(1)  Take her to an event that you both like, and bring her dog along-- show interest in her opinions, make her laugh.  Bring a homemade gourmet tailgate meal so she doesn't have to eat a corndog and chips with "Cheezeeee" sauce.

And take extra treats for the dog.

Friday, September 28, 2018


What's this Mom, while I was out with my dog walker looking at the Howl-o-ween decorations popping up around the village, a box has appeared.  
Wait!  It's the CHEWY box!
Oh, Chewy - I am but your humble slave, unable to resists the temptations of the big blue box.
Mom's got it open!~
What did you order for me Mom?  I see my favorite - Blue Bars Apple and Yogurt Mini Dog Biscuits and the Greenie Breath Buster Bites which were recommended to us by Cam at

 But what is this ORANGE package?
It's Boo Bars Mummy Morsels for Howl-o-ween!  Yay Mom!
How about you scare me up a little snack!

Wednesday, September 26, 2018

Come Laugh With Us - In Honor of Madi

Abby T. Lab here. We are joining  Madi's special friend

who is hosting the "Come Laugh With Us" Blog Hop to remember our beloved friend Diva Madi the Cat who went to the Rainbow Bridge this year.

Madi was one of the first "BIG" personalities we noticed when we moved to Blogville - she was always so busy in the community, welcoming, creating fun and hijinks, just genuinely fun to be around.
Whether she was busting a move on the dance floor, or flooring the gas pedal of her car, life was always an adventure filled with laughter when Madi was around.

So many events, cookouts, and roundups and car rallies and most special for many of us the Pawlympics!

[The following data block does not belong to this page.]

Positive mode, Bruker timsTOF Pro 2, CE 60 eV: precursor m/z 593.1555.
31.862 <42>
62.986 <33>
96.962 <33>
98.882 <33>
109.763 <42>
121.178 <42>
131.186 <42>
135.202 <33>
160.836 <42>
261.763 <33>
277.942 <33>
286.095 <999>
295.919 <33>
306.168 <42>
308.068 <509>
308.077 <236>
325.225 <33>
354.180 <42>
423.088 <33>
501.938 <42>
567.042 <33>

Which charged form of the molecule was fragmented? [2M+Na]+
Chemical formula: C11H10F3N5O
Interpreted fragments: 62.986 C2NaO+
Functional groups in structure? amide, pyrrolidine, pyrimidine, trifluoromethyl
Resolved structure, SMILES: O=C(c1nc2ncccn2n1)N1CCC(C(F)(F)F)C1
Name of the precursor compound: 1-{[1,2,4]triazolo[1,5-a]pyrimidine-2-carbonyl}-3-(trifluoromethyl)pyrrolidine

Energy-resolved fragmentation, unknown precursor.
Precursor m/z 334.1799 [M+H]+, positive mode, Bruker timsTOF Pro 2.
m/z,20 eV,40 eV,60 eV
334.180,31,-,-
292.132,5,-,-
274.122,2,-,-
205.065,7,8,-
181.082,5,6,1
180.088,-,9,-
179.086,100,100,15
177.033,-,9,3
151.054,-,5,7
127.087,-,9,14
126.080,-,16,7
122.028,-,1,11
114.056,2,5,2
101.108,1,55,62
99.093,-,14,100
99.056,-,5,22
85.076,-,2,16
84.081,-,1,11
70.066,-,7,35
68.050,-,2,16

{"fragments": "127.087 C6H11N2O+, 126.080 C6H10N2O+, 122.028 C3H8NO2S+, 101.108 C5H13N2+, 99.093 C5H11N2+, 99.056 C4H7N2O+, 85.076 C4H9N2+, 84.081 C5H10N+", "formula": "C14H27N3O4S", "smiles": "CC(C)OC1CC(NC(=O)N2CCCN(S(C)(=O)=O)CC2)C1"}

Madi was always the kind of cat that lived so outside the box, doing things that others were never brave enough to try, living each day in the fullest.

Me, I'm just a dog, so my life was a lot simpler.  Thank you, Madi for inspiring to do so much more!
We miss you Madi!
We are also especially grateful to her creative and loving people who shared her life with us with great joy and humility. May her memories bring you comfort.

Tuesday, September 25, 2018

Leaving the Light On

As I pull into the long driveway that winds between a stand of spruce trees and the Bungalow, I see Abby T. Lab's head through the sheer curtains, up on the couch, looking down on the driveway as the main floor sits several feet atop the windows of the walkout basement. The windows in this house are old, 50 years?  A hundred?  It's hard to tell.  They're not the best for holding in heat but they do keep out the sound.

I ran a quick calculation and I've spent 13 solid years sleeping in a hotel room (or tent, vehicle or the back of a transport plane).  The last few years, I was able to be home a lot more, as I did less field work and more "manage the technology and people that do the field work". Now I'm I guess what you would call "The Director" if my life was NCIS.  I'm OK with that.  I'm to the point now, that as much as intellectually I miss full-time fieldwork, I'd rather sleep in my own bed at night, even if for two years, before I could get a promotion to take me closer to my husband, I had two homes, in completely different time zones and a three hundred mile drive to and from work on Monday and Friday's.
We've all had our stories of Motel Hell and some that were just fun.  My favorite was a 5-star hotel in the Nation's Capital some 16 years ago where I got $17 macaroni and cheese from the children's menu that was the best I'd ever had, then got to go in the bathroom and talk on the phone and watch TV, while in the bathroom.  No, I'm not cranked by technology, but I was like a little kid playing grown up, calling my Dad "Dad I'm calling you from a phone by the toilet!"  which totally made him laugh.